Of course Mack’s family members and closest friends knew the truth about the depth and breadth of Mack’s intellect and intellectual curiosity. I am sure as well that there were people beyond family and close friends who may have noticed the impressive range of her vocabulary, as she peppered her comic routines with new favorite words. No doubt there were others who appreciated one or more of her razor-sharp critiques about a song or a book or a news story. And certainly there were still others who respected Mack’s uncanny ability to make an absolutely astute and succinct observation about the most random of topics.

But because Mack was always so modest and so damn quiet about her intellectual ideas, I think a lot of people might have missed out on Mack’s brain. I think there may be people who knew Mack growing up who never knew that she followed current events from a very young age, that she was reflective and philosophical, that she loved words, especially quirky or archaic ones. There are likely some people who did not know that my girl of few words was a master of debate, that she worried about climate change and the fate of endangered animals, that racism in America haunted her dreams. I am sorry that others might not have been aware that Mack was interested in how mechanical things work, that she learned quickly and possessed a remarkable ability to remember the smallest of details, that she understood people so well because she quietly watched and observed and considered them.

Frequently throughout the years, I would catch Mack engaged in a moment of deep thought. To me there was no sweeter scene than watching her freckled and expressive face as she was thinking through an idea, puzzling over a problem, or contemplating an object or event. It was such a frequent occurrence that I actually captured quite a few of these moments with a camera. While it is true that many of my happiest memories of Mack are of her dramatically delivering the punch line of a very bad joke or badly singing a silly song, it is frequently a memory of Mack’s face in quiet reflection that touches me most profoundly.reflective 2

Recently, I remembered a conversation that Mack and I had about one of those photographs. When we attended freshman orientation at Truman State, I snapped a photo of her peering into the office of a creative writing professor we were waiting to meet. I showed her the photo and asked her what she was thinking about when I took it. She looked at the picture, flashed one of her famous faces of incredulity, and said: “What the hell, mom, why are you all up in my bizness?” I smiled and asked her the question again. She started to say something, but she stopped and, instead, she took a long pause. Then, in a slightly serious tone that took me aback, she said something like: “You know, I started to tell you that I was thinking about how much candy I will be able to eat once I am in college and you aren’t around to tell me to stop. But the truth is, I was thinking about how now that I am a grown-ass woman, I get to take the classes I want to take and read the books I want to read and learn the stuff I want to learn.” And then my smart girl poked her head a few times with her forefinger and said: “the next four years is all about this brain, and that, Momma Bear, is pretty fuckin’ cool.”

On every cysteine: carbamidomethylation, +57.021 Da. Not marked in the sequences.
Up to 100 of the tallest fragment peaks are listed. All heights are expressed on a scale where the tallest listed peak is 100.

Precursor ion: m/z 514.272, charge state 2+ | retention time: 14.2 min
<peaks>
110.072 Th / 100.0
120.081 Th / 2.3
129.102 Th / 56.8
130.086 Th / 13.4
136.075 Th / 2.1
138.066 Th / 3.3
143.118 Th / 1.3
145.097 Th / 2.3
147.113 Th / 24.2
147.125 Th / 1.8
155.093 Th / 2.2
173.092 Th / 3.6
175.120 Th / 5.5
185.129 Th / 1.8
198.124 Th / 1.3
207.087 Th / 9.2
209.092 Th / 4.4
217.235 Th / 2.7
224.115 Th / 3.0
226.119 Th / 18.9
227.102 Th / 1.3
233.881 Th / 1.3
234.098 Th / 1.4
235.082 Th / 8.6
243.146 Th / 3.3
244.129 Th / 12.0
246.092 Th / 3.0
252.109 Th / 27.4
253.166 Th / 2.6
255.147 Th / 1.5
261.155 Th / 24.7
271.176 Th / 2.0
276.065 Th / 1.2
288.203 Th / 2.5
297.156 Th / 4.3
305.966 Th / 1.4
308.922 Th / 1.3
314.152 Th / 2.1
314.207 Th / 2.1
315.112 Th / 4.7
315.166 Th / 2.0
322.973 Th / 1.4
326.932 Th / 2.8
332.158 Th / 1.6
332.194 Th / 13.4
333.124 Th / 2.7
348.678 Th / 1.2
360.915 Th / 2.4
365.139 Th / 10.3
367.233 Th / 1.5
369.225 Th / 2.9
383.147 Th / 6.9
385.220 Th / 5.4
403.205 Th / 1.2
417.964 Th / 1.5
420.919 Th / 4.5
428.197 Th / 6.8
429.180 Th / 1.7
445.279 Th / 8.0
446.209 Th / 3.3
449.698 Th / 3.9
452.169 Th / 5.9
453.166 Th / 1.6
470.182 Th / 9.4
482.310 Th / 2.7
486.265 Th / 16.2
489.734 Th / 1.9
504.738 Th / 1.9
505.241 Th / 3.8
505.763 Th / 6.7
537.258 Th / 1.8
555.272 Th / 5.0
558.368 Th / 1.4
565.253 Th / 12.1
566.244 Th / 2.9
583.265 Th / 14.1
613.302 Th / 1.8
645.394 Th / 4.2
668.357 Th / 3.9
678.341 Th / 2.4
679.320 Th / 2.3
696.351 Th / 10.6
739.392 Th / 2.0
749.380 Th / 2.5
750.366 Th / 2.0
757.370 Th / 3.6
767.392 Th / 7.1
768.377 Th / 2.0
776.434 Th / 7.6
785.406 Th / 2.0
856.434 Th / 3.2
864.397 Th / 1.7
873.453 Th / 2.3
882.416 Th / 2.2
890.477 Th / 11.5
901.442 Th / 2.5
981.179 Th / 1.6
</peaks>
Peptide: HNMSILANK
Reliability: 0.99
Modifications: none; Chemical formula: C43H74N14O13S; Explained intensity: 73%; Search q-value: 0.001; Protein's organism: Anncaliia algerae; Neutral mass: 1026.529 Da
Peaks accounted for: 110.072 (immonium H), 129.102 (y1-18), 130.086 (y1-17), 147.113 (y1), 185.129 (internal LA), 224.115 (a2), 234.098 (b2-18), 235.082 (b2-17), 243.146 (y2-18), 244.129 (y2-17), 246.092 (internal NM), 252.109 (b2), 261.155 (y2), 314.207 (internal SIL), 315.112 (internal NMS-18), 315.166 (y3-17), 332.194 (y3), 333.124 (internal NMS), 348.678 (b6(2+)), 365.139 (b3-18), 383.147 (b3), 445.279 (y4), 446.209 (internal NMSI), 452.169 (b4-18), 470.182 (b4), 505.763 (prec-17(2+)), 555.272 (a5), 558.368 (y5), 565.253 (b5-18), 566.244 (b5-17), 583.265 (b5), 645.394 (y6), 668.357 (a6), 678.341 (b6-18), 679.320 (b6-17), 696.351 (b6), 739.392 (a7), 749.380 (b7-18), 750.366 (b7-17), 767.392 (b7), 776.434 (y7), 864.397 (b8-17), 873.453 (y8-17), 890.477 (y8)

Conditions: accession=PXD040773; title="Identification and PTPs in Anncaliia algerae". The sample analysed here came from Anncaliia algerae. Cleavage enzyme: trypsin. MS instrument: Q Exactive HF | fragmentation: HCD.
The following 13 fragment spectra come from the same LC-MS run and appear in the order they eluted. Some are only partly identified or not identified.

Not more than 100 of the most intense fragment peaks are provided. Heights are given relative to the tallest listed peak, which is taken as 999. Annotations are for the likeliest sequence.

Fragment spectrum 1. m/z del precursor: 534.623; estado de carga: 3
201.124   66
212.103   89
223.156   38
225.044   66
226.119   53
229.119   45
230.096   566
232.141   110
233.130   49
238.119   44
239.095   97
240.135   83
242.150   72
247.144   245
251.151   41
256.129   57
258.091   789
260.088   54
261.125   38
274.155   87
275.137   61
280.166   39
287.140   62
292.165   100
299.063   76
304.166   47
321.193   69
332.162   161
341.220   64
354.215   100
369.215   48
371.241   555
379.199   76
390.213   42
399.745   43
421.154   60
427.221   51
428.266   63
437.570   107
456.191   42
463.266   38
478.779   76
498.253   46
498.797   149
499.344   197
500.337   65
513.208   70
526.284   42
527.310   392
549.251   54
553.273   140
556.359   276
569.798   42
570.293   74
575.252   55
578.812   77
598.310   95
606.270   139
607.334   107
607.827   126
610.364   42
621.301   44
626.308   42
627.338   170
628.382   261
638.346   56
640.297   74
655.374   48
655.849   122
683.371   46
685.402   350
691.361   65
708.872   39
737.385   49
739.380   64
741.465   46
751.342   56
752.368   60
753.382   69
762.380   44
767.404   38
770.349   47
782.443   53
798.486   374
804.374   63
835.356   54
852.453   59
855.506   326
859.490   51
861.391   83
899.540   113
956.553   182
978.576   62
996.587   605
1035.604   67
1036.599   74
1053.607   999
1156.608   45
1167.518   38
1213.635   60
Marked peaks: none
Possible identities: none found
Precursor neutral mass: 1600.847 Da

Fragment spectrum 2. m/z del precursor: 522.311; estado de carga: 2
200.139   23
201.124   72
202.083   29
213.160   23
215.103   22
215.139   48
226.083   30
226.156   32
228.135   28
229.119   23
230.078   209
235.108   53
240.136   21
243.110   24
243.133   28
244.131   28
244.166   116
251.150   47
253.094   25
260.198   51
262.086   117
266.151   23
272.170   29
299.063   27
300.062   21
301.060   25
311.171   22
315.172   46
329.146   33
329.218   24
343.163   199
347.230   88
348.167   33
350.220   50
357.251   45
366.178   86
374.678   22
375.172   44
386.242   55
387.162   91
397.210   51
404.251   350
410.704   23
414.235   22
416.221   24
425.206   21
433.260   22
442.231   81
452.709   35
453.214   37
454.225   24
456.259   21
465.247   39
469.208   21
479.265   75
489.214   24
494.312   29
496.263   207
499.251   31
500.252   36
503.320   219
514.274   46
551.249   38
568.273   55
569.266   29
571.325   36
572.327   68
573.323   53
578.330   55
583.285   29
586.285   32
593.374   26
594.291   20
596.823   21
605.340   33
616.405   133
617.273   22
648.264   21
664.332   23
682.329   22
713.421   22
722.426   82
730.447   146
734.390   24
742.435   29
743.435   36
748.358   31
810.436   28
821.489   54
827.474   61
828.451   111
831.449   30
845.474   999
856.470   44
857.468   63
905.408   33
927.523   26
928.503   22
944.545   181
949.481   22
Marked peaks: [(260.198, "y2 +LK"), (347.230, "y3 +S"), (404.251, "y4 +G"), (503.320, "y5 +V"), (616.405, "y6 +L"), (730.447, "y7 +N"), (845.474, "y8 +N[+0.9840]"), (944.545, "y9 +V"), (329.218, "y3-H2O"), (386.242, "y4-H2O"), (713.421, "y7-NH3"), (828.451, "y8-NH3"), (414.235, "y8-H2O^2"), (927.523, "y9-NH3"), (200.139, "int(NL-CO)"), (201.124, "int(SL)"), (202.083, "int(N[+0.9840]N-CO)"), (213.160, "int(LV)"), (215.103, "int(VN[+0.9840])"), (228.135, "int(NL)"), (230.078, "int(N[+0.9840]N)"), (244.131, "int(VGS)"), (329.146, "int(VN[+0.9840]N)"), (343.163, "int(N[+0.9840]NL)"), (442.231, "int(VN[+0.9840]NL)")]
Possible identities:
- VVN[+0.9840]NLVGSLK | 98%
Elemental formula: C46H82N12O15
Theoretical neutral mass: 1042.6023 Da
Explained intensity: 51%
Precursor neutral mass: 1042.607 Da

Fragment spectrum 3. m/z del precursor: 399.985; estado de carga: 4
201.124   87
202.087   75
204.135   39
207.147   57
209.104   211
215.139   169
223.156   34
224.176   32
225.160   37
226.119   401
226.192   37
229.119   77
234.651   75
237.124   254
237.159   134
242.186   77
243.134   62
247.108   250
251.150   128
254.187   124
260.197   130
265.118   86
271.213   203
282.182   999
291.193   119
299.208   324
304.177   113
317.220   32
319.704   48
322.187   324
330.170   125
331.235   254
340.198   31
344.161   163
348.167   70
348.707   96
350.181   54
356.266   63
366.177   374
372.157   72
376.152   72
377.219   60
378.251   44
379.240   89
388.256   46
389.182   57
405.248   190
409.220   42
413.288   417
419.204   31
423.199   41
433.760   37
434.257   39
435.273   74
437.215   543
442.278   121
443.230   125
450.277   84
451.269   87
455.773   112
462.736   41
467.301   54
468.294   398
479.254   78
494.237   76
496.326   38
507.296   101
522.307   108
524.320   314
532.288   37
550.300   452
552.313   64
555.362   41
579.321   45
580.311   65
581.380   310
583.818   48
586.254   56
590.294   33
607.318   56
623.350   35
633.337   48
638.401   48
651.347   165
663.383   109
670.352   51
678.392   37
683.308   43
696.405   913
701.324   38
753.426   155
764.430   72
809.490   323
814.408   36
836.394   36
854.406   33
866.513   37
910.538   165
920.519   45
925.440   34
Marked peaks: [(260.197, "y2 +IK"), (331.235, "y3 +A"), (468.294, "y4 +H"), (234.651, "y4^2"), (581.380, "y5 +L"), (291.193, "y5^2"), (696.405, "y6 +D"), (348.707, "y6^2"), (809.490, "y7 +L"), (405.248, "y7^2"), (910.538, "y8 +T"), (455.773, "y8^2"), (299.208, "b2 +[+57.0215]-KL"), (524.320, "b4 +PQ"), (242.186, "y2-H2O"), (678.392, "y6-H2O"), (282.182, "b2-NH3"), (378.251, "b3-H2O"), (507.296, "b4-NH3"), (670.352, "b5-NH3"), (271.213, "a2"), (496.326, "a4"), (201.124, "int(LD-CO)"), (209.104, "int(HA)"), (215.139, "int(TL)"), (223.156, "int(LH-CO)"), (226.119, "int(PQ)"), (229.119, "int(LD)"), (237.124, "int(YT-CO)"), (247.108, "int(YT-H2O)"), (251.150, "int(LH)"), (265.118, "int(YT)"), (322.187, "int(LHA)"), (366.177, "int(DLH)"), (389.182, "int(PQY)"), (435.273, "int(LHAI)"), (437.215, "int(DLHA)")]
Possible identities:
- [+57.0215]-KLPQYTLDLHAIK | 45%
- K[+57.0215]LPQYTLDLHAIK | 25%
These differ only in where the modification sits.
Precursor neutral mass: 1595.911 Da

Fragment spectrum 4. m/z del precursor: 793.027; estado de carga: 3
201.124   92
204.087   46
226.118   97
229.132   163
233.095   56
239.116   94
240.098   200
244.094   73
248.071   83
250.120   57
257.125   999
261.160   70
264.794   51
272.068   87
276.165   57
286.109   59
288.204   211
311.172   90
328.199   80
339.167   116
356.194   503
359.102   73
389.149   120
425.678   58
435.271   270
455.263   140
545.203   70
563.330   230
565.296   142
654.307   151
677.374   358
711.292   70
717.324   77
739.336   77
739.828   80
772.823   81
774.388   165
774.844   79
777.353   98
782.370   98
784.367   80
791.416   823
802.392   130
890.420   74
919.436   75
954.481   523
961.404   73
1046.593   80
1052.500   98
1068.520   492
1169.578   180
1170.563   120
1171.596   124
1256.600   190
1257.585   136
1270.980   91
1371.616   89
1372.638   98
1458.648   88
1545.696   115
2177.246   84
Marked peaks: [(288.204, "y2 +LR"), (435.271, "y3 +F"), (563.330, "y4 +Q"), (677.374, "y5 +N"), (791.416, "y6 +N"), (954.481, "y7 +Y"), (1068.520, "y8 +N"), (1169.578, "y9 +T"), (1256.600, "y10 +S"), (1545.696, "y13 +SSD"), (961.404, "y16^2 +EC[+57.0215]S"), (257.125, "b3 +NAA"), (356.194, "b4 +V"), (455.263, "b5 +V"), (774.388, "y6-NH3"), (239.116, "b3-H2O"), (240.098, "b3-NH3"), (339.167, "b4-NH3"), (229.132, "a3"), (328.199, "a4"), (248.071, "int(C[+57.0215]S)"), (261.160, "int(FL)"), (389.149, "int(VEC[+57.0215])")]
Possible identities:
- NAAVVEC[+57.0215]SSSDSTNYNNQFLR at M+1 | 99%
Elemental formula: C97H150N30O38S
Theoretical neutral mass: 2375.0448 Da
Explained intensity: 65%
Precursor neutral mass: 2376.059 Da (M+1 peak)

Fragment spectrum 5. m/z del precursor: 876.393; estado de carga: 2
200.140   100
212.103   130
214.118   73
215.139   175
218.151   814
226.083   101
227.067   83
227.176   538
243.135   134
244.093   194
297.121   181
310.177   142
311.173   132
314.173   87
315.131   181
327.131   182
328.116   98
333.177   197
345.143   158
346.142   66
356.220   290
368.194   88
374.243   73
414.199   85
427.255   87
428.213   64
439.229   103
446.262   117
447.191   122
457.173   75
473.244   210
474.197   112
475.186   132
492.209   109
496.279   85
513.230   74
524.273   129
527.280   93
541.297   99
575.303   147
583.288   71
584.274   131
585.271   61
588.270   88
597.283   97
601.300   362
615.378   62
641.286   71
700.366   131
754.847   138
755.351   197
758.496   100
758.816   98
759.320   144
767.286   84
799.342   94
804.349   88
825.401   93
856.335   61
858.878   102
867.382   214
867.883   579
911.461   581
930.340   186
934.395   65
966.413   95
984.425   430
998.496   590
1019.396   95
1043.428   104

When Mack went to college, she shed her jovial jock image, almost overnight; and I think it was partly a deliberate act. She was finally ready to share her brain with the world; she was ready to release the intellectual in her that had been there all along. She maintained her self-effacing sense of humor, she remained true to her belief that boasting and bragging and being a know-it-all served no useful purpose, and, thank goodness, she never abandoned her wit and sense of silly fun. I think it is an absolute fact that the people who knew Mackenzie McDermott at Truman State University would have used the adjectives “smart” and “funny,” in that order, to describe her. And I know that this fact would have painted a permanent smile upon her heart.

Smart and funny is a winning combination in life, and my Mack was a natural at both.

Mack’s Beautiful Brain at Work:

In 1999 and 2000, we put an addition on our house and did a lot of remodeling, painting, etc. I was surprised but delighted at the interest that Mack took in the project. She stood in the yard and watched the carpenters construct the frame of the second-story addition, she convinced her dad to let her help with painting and hammering trim, she asked questions about the tools and the building materials, and she was transfixed when her dad assembled and installed the spiral staircase to the loft. Here she is, just a shrimpy little kid, perched on the newly constructed steps, thinking about the construction going on in the family room below or, perhaps, considering the new view from the reconfigured stairs…

reflective 4

Of all of her sports, Mack probably had the most fun playing softball. She always said that it was her “recreational” sport, even though she played it very well. Yet for all of the fun she had in the dugout, laughing with her teammates, it was actually while playing softball that I saw her engaged in the most thoughtful reflection. In this photo, I think she had trained her attention on the opposing pitcher, perhaps developing a strategy for her next at-bat…

reflective